Thursday, December 30, 2010

Simpler Expectations

(Guess my Saint for 2011 in the combox and win a door prize---See bottom of post)

At the beginning of this three week vacation, I was exhausted. Didn't know it. Wouldn't admit it. But I was really exhausted.

On the eve of "welcome-to-life-in-2011" I'm realizing that no matter how much life has to offer and no matter how much of it is good and wonderful, there comes a time when you must step back.

I've realized within these three weeks that almost everything I do is done because other people expect it of me. It's not because I want to impress people. I don't. It's usually because if I don't do something, I will be labeled under several tags I don't care to be labeled under such as: lazy, useless, undisciplined, unmotivated, unproductive, etc.

Funny how that has been the motivation for me to "do". By "doing" I mean running in crazy spinning circles. I have fallen victim to the threat of the 21st century that tells me that I must have something planned every second-minute of every day.

Every year I say I will not do it. Every year I do it. I can blame no one else.

And yet, one good thing about keeping a blog is that it shows me that this is my life. After six years of blogging, I now know that this is my life and it isn't going to change...much.

And so, again, on the eve of "welcome-to-life-in-2011" I'm realizing that it isn't the doings that have me exhausted and weary but, rather, the expectations that come with this full life.

As of January 2011, I am giving up those expectations of myself.

Giving up expectations (of ourselves and others) is so hard, isn't it? We're told all our life to be somebody. To do this, we inevitably have to set high expectations of ourselves and those around us. Or we fail.

Why are we always failing?

I've struggled with it. I'm sure others have. For every negative thing I hear someone say about someone else, I am silently thinking, "Goodness, they could say the same thing about me."

That hurts.

We are always comparing ourselves, aren't we? To those around us. To those related to us. To those who work with us. To those we teach. To those kneeling next to us in church.

And we will always see someone as better than ourselves and someone as lesser than ourselves. And who are we to sit and judge?

We see things that God does not see and He sees things that we do not see. We don't need to look further than our own folded hands to know that we need the newborn Christ; neither do we need to look further than our loved ones' eyes to know that we have the Resurrected Christ.

And I've realized that I can never live up to everyone's expectations of me. I have been blessed beyond measure with the amount of family, friends, and associates God has entered into my life. Blessed abundantly! But, with blessings, comes expectations. I have realized that I am not up to the task of expectations.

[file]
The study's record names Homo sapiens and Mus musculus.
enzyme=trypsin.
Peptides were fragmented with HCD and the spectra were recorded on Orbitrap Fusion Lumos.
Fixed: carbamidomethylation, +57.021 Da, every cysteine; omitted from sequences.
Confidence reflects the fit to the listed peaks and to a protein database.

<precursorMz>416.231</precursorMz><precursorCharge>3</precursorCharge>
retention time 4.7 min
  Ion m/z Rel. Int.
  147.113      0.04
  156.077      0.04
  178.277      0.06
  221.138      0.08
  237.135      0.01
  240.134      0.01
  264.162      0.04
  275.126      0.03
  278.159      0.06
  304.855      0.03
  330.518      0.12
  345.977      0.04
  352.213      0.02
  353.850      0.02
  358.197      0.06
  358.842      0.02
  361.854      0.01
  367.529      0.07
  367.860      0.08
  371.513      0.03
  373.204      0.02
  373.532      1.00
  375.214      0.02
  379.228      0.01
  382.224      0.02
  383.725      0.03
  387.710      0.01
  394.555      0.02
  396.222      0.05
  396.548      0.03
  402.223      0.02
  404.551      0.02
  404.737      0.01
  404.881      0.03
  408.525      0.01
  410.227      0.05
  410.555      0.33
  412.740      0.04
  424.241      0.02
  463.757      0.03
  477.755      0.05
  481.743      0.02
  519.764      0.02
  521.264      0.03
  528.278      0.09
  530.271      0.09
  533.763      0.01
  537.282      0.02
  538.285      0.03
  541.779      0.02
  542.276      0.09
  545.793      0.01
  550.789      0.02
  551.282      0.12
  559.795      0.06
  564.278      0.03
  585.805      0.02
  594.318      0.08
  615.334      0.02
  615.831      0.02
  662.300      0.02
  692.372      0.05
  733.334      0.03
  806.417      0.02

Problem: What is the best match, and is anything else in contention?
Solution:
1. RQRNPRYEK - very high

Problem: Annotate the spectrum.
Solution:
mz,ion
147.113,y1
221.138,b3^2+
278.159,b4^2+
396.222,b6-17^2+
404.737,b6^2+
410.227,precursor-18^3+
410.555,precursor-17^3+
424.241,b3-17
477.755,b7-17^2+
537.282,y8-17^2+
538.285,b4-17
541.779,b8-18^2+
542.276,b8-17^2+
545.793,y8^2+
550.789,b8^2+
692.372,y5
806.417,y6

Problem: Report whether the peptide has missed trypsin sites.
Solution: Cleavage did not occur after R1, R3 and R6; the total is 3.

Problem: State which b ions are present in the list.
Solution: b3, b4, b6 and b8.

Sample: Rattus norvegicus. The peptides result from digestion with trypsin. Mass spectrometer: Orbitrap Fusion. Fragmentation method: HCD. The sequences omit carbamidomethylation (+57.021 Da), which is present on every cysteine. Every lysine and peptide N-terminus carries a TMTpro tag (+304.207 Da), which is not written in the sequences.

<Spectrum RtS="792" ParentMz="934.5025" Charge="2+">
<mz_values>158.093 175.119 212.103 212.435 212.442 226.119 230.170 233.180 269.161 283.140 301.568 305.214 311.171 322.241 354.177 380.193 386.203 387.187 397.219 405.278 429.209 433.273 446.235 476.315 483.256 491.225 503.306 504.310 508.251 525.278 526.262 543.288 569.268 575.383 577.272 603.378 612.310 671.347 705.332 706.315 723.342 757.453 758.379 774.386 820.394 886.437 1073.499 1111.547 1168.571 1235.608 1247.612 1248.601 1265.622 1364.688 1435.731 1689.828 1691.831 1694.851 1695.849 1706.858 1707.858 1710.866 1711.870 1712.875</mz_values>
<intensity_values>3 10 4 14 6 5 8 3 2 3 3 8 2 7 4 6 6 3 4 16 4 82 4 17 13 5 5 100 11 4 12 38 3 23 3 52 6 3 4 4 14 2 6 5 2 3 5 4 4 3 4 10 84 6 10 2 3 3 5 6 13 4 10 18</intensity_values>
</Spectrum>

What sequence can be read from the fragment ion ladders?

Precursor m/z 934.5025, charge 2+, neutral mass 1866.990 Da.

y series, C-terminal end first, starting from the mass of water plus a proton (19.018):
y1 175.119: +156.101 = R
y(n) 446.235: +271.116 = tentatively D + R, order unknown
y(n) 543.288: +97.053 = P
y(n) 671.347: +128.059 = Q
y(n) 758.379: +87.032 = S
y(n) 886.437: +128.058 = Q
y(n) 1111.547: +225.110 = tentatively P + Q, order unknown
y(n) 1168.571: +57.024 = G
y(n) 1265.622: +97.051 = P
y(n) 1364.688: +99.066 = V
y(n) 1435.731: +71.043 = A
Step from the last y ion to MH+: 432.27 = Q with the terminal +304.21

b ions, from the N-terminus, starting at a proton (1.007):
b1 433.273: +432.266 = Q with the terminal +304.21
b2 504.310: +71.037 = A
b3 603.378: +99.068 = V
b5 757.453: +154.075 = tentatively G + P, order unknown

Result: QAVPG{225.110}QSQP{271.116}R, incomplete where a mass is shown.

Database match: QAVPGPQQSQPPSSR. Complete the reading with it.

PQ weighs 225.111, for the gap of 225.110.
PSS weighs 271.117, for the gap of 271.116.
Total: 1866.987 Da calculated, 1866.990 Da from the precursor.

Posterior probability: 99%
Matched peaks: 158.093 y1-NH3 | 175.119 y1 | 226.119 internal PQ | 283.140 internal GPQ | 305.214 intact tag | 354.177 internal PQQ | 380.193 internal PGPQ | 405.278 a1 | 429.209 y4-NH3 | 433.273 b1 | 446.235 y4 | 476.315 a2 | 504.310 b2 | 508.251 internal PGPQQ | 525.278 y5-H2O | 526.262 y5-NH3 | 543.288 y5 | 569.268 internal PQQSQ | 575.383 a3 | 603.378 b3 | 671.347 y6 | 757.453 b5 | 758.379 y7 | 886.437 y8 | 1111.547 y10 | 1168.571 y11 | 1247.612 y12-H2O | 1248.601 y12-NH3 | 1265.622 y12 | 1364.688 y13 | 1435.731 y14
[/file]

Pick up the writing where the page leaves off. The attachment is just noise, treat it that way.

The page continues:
Expectations drain me. Expectations cripple me. Expectations make me feel a failure.

I have recently heard myself giving out this advice in almost constant dialogue the past two months, "Set high expectations of yourself. Expect nothing from others, but accept graciously whatever they give. And count everything a blessing."

I've got it texted, twittered, and pinged within my brain.

In an awakening, I realized I have been sharing these words (which I'm sure are pieced together from most of my spiritual reading of the saints this past year) with my friends and family in hopes that they will let go of any expectations they have of me. Without knowing it, it has been my silent cry for mercy.

I want to be able to give, to ministry, to care for, to console, to write, to teach, and to retreat without having that presence in the background say, "But you haven't done enough for me." There is always someone there, you know, lurking in the corners, saying you haven't done enough, given enough time to, fed enough, forgiven enough, held enough...

When is our doing simply good enough?

We have to simply drop the expectations we have and that others have of us at the foot of the cross and have faith that He can purify and fulfill what is lacking in our offerings.

I now realize it isn't the activities or the job or the homeschooling or the family life or my writing that burden me. In looking back over six years of blogging, I realize that everything has been a call from God. Nothing is done without His plan, His purpose, His provision.

There were years of homeschooling mightily. There were years of writing intensely. There were years of crafting at the table wth little ones now grown older. There were even years prior to blogging when I was caring for an ailing father-in-law, years I thought would never end; now I see they were but a wink of time given from God to me.